Q: How do you define the working class?
Yates: I see the working class as people who work for wages, who have bosses and hierarchies—people who might conceivably want to change the world. I also include people that don’t necessarily work for wages but whose labor helps create the working class, like my mother. She was a homemaker, raised five kids, and took care of my dad and the neighbors when they were sick. If she’s not working class, who is? Unemployed people are in the working class, obviously. Small farmers, or peasants—there’s roughly two billion in the world—are necessary to any kind of collective struggle. Now, if you’re a lawyer shilling for General Motors, helping market an unsafe product, I don’t consider you working class; you’re an ally of capitalism.
Q: You write that work often psychologically harms workers. For instance, employees are easily shamed and manipulated—and that these injuries redound into families. How do we begin to take responsibility for our own psychic damage?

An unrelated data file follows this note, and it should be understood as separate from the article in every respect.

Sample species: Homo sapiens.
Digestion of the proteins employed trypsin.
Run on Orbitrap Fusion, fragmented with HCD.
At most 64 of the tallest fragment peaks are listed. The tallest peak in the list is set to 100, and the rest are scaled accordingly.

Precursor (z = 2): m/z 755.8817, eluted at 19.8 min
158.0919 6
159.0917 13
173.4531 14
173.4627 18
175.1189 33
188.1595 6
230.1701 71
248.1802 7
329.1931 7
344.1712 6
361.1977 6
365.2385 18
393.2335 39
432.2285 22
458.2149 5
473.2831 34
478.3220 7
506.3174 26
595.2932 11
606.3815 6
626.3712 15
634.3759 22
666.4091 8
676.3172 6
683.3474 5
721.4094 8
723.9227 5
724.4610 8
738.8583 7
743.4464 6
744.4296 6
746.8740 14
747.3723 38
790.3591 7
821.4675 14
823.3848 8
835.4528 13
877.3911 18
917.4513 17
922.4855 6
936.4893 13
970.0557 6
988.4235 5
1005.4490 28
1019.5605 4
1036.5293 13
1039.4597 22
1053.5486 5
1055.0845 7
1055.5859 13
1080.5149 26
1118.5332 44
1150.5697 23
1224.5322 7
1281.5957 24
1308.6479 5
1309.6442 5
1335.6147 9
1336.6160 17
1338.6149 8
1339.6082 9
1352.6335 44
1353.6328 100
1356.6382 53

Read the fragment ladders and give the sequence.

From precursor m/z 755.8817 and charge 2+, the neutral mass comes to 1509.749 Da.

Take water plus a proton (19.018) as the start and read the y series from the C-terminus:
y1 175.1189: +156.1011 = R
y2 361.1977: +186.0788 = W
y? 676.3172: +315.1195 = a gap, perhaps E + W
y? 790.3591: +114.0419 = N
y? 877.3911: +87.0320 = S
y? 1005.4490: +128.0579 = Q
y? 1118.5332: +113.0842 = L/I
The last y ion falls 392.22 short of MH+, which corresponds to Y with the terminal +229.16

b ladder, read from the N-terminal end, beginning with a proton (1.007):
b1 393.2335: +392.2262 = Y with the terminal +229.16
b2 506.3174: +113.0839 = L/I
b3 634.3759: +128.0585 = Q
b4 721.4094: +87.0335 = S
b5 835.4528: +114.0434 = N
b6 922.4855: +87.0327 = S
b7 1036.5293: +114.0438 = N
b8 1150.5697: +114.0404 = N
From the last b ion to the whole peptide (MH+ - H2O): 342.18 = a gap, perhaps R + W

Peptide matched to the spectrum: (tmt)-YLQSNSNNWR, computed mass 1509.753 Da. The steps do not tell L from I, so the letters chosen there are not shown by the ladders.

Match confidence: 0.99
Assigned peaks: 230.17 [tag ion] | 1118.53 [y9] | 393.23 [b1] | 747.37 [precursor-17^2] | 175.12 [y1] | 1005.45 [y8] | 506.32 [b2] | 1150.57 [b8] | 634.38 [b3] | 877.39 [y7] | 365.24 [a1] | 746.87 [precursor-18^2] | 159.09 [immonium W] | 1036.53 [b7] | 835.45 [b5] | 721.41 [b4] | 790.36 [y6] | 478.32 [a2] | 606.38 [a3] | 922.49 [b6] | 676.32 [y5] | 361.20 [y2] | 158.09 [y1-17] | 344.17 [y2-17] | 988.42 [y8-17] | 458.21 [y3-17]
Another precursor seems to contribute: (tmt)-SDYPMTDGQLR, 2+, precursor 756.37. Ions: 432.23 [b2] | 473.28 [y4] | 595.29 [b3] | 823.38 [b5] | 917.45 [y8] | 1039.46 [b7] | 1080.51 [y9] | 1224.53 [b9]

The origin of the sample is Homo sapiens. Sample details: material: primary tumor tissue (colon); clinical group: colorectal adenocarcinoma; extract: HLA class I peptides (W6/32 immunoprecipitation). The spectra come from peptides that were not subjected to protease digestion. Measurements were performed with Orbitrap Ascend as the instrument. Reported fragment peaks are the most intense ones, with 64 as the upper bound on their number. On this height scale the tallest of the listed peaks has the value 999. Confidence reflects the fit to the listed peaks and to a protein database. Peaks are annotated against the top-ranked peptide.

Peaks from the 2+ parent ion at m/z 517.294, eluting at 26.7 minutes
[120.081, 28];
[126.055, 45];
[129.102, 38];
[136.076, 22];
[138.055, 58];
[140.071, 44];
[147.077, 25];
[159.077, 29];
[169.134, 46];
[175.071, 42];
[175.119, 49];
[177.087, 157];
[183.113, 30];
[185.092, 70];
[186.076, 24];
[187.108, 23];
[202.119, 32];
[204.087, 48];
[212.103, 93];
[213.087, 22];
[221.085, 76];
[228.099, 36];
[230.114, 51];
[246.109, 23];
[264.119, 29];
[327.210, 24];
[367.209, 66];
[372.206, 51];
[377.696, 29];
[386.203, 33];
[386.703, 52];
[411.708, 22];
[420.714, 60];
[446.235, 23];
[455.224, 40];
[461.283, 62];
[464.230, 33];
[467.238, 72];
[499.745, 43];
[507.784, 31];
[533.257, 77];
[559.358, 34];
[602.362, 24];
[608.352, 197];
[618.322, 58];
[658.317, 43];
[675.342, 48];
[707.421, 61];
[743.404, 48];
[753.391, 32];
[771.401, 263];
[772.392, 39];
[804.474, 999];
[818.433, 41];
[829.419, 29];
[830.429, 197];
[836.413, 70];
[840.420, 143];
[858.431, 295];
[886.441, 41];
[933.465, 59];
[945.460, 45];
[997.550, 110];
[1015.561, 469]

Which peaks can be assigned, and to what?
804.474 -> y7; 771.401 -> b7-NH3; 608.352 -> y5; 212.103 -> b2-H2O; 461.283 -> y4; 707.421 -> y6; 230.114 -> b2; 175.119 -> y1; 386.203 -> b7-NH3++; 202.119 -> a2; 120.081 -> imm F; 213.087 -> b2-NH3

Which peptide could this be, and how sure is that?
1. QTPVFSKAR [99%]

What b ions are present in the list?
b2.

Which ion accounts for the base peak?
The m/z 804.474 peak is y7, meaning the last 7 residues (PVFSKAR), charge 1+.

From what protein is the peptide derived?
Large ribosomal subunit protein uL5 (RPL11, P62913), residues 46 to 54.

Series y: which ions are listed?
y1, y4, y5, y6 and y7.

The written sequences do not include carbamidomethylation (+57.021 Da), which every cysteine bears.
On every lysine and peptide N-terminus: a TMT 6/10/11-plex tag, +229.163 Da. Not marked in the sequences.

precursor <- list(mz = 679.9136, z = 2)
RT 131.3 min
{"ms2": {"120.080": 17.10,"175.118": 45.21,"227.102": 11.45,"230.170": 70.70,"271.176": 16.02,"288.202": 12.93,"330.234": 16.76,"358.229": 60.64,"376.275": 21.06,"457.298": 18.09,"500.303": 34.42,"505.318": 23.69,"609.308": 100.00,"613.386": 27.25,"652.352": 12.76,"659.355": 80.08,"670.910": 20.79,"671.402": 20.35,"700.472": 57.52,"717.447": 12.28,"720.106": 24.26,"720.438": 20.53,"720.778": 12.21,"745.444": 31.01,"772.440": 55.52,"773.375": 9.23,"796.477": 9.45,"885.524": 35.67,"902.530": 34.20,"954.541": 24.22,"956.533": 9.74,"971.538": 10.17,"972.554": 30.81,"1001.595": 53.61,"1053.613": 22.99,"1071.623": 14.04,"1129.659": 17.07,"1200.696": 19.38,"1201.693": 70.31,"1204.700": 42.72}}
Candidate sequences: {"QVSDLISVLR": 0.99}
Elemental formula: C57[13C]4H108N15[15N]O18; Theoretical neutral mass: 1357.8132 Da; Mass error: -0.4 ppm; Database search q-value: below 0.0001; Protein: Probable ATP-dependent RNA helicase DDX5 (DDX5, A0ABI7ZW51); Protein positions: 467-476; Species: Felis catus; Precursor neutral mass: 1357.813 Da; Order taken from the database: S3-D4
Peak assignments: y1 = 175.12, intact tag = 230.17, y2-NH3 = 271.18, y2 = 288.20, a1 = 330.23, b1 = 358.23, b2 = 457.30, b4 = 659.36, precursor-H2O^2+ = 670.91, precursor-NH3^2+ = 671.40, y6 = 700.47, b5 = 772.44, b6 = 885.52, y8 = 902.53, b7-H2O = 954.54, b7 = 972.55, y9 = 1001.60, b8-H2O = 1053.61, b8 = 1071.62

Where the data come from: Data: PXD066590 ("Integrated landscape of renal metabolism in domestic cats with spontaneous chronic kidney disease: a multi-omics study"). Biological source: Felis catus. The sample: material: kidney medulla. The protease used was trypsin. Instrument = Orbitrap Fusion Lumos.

Yates: That’s not an easy thing. For a long time, I felt I didn’t have the right to speak up, wasn’t smart enough, others had better educations. But you learn through some sort of struggle, you get angry. It’s in struggles that awareness occurs. But things like fathers harassing their wives and kids don’t go away after a strike. You might have a good understanding that your boss treats you like crap, but that doesn’t stop you abusing your family. Not many people talk about these things. I always ask, When are unions going to educate their members?
Q: You’re not crazy about unions in your book. You say that, as a part of the capitalist system, they’re easily corrupted.